Moreover, while I get that they were intentionally making a slow film, it is certainly possible to speed it up a little bit. The Magical Realism sequences, as well as all the stuff about communing with the dead, really didn't seem to go anywhere. Again, I don't need movies to give me all the answers, but I couldn't ever figure out what the point of any of that was. It didn't seem to have anything to do with the story itself, nor the setting. Perhaps it's just a Spanish thing.

Final thoughts: I've seen Javier Bardem in precisely two movies to date, and the distance between them is like night and day. I was very much impressed by this movie, almost enough to forget the torture that it was sitting through it. If only for him, I have to report that I am glad that I went to see this film. I also have to report that I never want to see a single frame of it ever again.

If there's altogether too much happiness and cheer in your life, you'll love this movie.

Final Score: 7/10

_________________
Gaze upon my works, ye mighty, and despair...

Havoc: "So basically if you side against him, he summons Cthulu."
Hotfoot: "Yes, which is reasonable."


Last edited by General Havoc on Sun Feb 27, 2011 3:06 am, edited 1 time in total.

Top
 Profile  
 
 Post subject:
PostPosted: Sun Feb 27, 2011 4:10 am 
Mr. Party-Killbot
User avatar

Joined: Wed Aug 10, 2005 2:12 pm
Posts: 5244
Location: The City that is not Frisco
Blog: View Blog (0)
The Eagle

Alternate Title: Fuck Scotland

One sentence synopsis: A Roman Officer and his Briton slave try to recover the lost Eagle of a legion that vanished north of Hadrian's Wall

Things Havoc liked: I'm a classicist at heart really, and so any movie with Romans in it has already done one thing right by me. Moreover, it's clear that they did actually try with this one, which is more than I can say for a lot of Roman movies I could speak of. There are subtle details that they did manage get right, such as the tendency of roman helmet straps to cut the necks of their wearers (they actually make a plot point out of this one), the purpose and utility of a testudo (one of the better versions of that I've seen), and the fact that Roman decorations took the form of armbands, not medals. It's something at least. Moreover, this is perhaps the only film I've seen wherein the Romans use American accents, for the simple reason that the Britons are already using the British ones. It sounded strangely jarring.

On other fronts, it's always good to see Donald Sutherland and Mark Strong, even if Sutherland's character is more or less pointless, and the two lead actors at least made a credible job of it. If the Scottish parts of the film wasn't on location, then it certainly fooled me. It certainly looked bleak enough to pass for it.

Things Havoc disliked: *Sigh*

Okay, let's get this out of the way:

A Cohort and a Legion are not the same thing. The terms cannot be used interchangeably. Neither one was commanded by a Centurion. The Brigantes lived in the north Midlands, not Scotland. Hadrian's wall wasn't built until 122 AD, two years after this film supposedly took place. Any Roman unit that ran away from scythe chariots deserved to get massacred. It is not physically possible to outrun a horse on foot, not even if you are a barbarian warrior. The Emperor Hadrian was ruling the Empire in 120 AD, not the Senate. Individual Romans ventured north of Hadrian's wall constantly, for trade and exploration purposes, as did northerners crossing south of the wall. The Ninth Legion's disappearance from the records occurred in 117 AD, not 100, and it was never reconstituted, not by the Senate or anyone else. Thumbs down in an arena meant spare the prisoner, not kill him. Painting oneself blue with woad was done only on special occasions (such as a battle), and neither Picts nor Celts nor anybody else in Scotland went about so-painted all the time.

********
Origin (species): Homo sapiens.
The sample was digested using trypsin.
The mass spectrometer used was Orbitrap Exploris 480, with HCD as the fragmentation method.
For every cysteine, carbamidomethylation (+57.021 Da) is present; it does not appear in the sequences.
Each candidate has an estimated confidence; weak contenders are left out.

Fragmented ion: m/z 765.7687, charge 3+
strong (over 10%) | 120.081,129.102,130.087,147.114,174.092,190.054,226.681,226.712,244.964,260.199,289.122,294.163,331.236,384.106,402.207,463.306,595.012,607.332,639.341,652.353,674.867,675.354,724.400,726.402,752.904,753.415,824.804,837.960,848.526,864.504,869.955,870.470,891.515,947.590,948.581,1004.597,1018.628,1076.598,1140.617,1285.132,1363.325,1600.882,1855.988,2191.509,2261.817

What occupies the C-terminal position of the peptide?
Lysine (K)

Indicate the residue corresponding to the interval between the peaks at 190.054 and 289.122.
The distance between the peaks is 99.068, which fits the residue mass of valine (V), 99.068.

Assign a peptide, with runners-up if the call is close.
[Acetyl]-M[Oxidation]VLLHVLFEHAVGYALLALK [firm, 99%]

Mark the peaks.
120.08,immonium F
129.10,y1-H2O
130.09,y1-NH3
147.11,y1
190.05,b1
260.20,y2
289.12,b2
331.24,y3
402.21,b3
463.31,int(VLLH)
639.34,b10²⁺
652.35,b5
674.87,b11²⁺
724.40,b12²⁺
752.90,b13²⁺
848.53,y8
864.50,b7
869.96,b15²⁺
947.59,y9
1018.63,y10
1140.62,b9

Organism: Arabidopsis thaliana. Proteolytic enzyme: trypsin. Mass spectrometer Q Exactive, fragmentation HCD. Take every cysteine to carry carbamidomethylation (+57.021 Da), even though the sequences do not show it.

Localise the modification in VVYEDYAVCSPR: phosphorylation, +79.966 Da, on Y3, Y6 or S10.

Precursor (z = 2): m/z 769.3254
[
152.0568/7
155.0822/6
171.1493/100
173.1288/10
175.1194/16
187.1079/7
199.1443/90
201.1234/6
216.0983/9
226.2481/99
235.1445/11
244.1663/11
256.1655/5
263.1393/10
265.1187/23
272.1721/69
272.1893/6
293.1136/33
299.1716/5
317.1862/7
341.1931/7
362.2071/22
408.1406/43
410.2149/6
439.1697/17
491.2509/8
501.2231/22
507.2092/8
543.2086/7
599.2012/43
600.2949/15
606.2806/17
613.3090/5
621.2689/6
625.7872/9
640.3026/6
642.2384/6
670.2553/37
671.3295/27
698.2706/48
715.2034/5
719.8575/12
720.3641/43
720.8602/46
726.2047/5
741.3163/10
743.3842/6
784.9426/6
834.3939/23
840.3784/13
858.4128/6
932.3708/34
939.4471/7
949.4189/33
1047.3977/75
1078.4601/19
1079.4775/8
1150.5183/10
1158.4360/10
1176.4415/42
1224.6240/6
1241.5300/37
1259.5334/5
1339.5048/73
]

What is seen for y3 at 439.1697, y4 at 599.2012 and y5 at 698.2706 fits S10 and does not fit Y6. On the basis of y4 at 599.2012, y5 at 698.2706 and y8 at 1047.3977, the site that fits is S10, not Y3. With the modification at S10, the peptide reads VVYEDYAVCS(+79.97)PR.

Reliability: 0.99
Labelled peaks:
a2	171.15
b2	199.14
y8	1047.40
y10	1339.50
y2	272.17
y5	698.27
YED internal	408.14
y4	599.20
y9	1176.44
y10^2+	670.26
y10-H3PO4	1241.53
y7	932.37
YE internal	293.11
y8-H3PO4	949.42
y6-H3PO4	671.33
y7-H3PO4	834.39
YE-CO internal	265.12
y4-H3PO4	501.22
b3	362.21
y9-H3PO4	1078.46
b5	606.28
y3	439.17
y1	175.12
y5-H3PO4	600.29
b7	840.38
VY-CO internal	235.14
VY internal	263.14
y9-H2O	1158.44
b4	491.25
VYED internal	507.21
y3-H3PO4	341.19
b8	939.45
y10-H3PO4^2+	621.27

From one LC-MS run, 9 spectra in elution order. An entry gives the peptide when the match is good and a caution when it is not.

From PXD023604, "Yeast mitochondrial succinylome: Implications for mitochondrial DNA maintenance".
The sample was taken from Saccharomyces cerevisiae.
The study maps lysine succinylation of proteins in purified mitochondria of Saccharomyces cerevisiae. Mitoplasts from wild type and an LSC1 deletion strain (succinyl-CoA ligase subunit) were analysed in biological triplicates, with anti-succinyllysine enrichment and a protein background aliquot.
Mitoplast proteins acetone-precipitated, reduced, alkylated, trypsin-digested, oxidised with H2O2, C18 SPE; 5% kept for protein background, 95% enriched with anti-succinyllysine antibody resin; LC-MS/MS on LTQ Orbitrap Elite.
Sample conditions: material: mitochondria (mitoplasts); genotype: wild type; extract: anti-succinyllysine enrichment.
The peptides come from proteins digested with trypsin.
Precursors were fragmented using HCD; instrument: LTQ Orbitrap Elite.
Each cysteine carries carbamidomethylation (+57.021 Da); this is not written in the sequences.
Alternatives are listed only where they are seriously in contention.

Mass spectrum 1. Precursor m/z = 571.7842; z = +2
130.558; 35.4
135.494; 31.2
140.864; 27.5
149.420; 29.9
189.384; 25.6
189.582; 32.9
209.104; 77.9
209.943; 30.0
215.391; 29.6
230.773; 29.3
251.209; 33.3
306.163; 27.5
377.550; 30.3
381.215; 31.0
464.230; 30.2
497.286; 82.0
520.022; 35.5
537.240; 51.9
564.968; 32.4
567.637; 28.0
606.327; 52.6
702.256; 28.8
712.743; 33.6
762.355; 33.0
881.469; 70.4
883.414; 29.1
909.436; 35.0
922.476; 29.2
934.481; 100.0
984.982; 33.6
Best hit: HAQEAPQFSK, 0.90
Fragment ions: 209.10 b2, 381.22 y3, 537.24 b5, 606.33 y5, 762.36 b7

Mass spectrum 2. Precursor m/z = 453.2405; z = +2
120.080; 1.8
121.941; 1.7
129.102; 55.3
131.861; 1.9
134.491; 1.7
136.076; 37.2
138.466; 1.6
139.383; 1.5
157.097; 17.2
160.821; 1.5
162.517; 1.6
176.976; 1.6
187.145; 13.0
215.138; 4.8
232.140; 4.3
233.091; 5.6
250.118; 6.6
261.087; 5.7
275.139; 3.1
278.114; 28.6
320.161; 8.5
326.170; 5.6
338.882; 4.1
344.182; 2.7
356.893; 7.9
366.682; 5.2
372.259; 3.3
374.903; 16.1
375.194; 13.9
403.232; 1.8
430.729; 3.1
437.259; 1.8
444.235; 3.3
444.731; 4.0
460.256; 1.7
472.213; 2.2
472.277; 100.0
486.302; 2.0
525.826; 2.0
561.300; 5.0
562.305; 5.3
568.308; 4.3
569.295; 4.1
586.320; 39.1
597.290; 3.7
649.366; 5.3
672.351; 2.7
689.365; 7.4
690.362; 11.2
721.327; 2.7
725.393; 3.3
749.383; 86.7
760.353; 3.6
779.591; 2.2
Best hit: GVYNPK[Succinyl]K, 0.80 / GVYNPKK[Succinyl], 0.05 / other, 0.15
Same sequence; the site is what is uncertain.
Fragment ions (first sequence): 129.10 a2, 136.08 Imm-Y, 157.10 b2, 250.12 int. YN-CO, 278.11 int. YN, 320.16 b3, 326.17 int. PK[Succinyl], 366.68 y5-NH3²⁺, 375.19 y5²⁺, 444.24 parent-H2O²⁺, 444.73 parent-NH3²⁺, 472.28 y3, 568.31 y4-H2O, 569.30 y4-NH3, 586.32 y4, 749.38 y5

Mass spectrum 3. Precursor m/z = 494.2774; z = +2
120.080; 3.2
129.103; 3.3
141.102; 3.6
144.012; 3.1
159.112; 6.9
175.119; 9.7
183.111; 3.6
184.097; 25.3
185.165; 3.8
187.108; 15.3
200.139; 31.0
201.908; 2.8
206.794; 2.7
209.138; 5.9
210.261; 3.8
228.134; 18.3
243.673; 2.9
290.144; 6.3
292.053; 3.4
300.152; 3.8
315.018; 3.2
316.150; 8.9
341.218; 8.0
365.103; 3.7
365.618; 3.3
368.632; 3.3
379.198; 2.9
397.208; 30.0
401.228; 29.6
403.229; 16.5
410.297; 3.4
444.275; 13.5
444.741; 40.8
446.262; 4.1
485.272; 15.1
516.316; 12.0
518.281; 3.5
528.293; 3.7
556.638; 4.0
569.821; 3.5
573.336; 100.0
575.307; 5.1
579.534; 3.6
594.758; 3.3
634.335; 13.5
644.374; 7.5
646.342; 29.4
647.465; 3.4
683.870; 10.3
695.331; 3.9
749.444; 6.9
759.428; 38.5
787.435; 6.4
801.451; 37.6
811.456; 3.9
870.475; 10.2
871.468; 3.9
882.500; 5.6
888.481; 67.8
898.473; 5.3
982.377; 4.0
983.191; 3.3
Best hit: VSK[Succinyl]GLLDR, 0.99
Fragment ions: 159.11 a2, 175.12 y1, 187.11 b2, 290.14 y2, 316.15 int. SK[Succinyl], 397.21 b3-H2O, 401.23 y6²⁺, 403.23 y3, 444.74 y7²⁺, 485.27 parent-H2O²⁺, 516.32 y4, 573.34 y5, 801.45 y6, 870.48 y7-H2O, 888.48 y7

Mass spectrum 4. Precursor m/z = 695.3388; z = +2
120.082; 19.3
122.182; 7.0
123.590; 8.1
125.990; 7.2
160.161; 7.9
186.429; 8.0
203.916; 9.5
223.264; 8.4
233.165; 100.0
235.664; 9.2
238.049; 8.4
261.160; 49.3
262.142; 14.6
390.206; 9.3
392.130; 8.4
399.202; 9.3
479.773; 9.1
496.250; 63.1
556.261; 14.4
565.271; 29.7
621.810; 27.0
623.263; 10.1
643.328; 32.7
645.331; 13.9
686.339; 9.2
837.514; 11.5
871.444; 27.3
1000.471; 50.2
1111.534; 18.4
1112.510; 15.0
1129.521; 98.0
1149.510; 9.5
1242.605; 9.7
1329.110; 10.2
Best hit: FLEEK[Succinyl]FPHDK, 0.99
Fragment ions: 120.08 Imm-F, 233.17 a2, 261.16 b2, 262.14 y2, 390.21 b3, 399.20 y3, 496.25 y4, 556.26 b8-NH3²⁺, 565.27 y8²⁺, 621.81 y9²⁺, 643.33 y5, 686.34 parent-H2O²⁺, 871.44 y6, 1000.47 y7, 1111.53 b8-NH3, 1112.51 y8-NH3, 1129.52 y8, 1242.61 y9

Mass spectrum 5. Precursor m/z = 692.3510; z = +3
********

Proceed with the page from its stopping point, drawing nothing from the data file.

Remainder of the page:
If your claim to fame for your movie is historical accuracy, you might want to look into some of these things. That being said, even if we ignore all of the historical anachronisms and mistakes made in this film, we have some serious problems here.

To begin with, while the two main leads (Channing Tatum and Jamie Bell) do a reasonable job with the material they're given, the fact is that the material they're given is pretty lackluster. We establish that the Briton slave (Bell) hates Romans in general and Tatum in specific because the Romans slaughtered his tribe in some revolt. Fair enough, but then why does he suddenly turn around and decide to be the Roman's loyal friend midway through the film? Did I miss some scene of them bonding that got cut for time? When the hell did these two become buddy buddies? At no point should this slave have done anything but slice the Roman's throat open the instant his back was turned.

Moreover, I hate to bring this back to historical anachronisms, but Romans did not fight like fucking ninja assassins, and neither did their enemies, for the most part. Yes, there's handwaves towards actual roman fighting techniques, the testudo and javalin and so on, but for the most part, whenever a fight breaks out, the Romans (at least our heroes), break formation immediately so as to go off and do crazy jiu-jitsu shit with their gladii and tower shields. News Flash guys, there's a goddamn reason why nobody broke formation in actual Roman battles. Formations were what permitted the Romans to take down armies of screaming barbarians five times their size. It wasn't the secret Roman praying mantis kung fu styles.